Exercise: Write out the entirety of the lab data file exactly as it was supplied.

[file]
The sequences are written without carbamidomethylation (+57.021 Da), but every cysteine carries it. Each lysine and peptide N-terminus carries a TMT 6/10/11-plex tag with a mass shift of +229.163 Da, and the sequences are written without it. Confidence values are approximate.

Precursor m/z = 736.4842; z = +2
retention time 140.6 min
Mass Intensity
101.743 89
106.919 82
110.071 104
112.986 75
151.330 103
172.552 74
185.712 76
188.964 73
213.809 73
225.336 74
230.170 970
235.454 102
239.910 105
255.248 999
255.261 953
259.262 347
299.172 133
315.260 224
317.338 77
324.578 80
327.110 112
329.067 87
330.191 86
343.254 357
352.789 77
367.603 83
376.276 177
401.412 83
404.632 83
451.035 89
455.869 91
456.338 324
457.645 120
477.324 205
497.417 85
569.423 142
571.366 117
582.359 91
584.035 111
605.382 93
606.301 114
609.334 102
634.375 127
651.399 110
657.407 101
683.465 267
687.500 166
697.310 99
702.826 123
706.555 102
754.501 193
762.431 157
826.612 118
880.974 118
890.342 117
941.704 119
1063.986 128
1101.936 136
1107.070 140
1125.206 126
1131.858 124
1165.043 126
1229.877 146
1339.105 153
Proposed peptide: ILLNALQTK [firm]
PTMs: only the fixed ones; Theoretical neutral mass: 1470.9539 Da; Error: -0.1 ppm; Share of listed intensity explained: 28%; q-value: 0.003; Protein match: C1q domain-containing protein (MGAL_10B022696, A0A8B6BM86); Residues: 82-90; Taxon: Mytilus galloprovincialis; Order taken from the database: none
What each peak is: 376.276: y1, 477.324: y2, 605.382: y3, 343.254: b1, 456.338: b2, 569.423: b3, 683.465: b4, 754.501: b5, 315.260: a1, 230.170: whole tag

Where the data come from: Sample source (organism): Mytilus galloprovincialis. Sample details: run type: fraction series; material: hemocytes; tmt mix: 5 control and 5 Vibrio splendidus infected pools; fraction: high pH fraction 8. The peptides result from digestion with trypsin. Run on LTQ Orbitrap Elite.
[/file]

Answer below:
The sequences are written without carbamidomethylation (+57.021 Da), but every cysteine carries it. Each lysine and peptide N-terminus carries a TMT 6/10/11-plex tag with a mass shift of +229.163 Da, and the sequences are written without it. Confidence values are approximate.

Precursor m/z = 736.4842; z = +2
retention time 140.6 min
Mass Intensity
101.743 89
106.919 82
110.071 104
112.986 75
151.330 103
172.552 74
185.712 76
188.964 73
213.809 73
225.336 74
230.170 970
235.454 102
239.910 105
255.248 999
255.261 953
259.262 347
299.172 133
315.260 224
317.338 77
324.578 80
327.110 112
329.067 87
330.191 86
343.254 357
352.789 77
367.603 83
376.276 177
401.412 83
404.632 83
451.035 89
455.869 91
456.338 324
457.645 120
477.324 205
497.417 85
569.423 142
571.366 117
582.359 91
584.035 111
605.382 93
606.301 114
609.334 102
634.375 127
651.399 110
657.407 101
683.465 267
687.500 166
697.310 99
702.826 123
706.555 102
754.501 193
762.431 157
826.612 118
880.974 118
890.342 117
941.704 119
1063.986 128
1101.936 136
1107.070 140
1125.206 126
1131.858 124
1165.043 126
1229.877 146
1339.105 153
Proposed peptide: ILLNALQTK [firm]
PTMs: only the fixed ones; Theoretical neutral mass: 1470.9539 Da; Error: -0.1 ppm; Share of listed intensity explained: 28%; q-value: 0.003; Protein match: C1q domain-containing protein (MGAL_10B022696, A0A8B6BM86); Residues: 82-90; Taxon: Mytilus galloprovincialis; Order taken from the database: none
What each peak is: 376.276: y1, 477.324: y2, 605.382: y3, 343.254: b1, 456.338: b2, 569.423: b3, 683.465: b4, 754.501: b5, 315.260: a1, 230.170: whole tag

Where the data come from: Sample source (organism): Mytilus galloprovincialis. Sample details: run type: fraction series; material: hemocytes; tmt mix: 5 control and 5 Vibrio splendidus infected pools; fraction: high pH fraction 8. The peptides result from digestion with trypsin. Run on LTQ Orbitrap Elite.